Many investors are concerned about climate change, because it poses risks to companies.
For example, more extreme storms could cause factories along the coast to flood. And droughts can kill or damage crops, which can make certain foods more expensive.
If these events affect a company’s profits, investors can lose money, too.
But if companies are proactive about identifying climate-related risks, they can make plans to address them.
For example, if a food company learns that it’s going to face water shortages, it can revise its business plan to adapt.
“You make yourself more resilient as a business for the future,” says Mardi McBrien, managing director of the Climate Disclosure Standards Board.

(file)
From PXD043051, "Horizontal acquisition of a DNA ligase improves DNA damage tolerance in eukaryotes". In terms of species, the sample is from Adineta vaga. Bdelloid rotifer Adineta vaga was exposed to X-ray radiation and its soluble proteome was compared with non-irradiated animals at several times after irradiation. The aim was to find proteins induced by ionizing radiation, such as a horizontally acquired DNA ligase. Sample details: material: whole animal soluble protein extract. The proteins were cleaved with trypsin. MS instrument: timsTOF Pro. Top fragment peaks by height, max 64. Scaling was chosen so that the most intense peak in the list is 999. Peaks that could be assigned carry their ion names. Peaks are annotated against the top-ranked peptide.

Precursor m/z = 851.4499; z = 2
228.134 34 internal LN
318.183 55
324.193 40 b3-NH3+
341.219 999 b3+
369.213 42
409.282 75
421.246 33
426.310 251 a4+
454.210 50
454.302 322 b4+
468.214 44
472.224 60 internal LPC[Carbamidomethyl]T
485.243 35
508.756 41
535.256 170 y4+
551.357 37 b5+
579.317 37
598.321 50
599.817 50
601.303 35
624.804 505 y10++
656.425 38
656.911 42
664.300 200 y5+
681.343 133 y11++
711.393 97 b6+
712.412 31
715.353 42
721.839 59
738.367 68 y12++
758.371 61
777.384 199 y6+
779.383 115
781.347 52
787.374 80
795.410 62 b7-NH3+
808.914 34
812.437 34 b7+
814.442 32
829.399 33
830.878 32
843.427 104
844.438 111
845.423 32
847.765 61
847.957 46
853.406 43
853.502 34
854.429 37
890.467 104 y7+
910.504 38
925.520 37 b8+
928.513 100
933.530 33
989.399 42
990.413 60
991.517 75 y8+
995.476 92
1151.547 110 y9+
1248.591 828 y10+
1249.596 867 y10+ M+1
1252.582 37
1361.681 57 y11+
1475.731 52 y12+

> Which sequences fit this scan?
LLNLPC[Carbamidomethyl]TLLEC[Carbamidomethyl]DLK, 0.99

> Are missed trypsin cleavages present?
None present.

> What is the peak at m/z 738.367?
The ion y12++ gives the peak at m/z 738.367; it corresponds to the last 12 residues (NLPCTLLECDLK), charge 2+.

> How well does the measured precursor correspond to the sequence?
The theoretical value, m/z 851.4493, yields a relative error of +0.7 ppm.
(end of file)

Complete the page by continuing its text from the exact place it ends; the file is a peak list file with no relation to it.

The international group offers companies a framework for publicly reporting information about their climate risks and environmental impacts.
“Investors can use this information to help assess how the company is performing around climate and environmental issues,” McBrien says.
She says that builds investors’ confidence that their money is going to businesses that understand the future they face and are preparing for it.
“It helps to move capital to those businesses that will help us move to the sustainable transition and future that we need faster,” she says.
Reporting credit: Sarah Kennedy/ChavoBart Digital Media.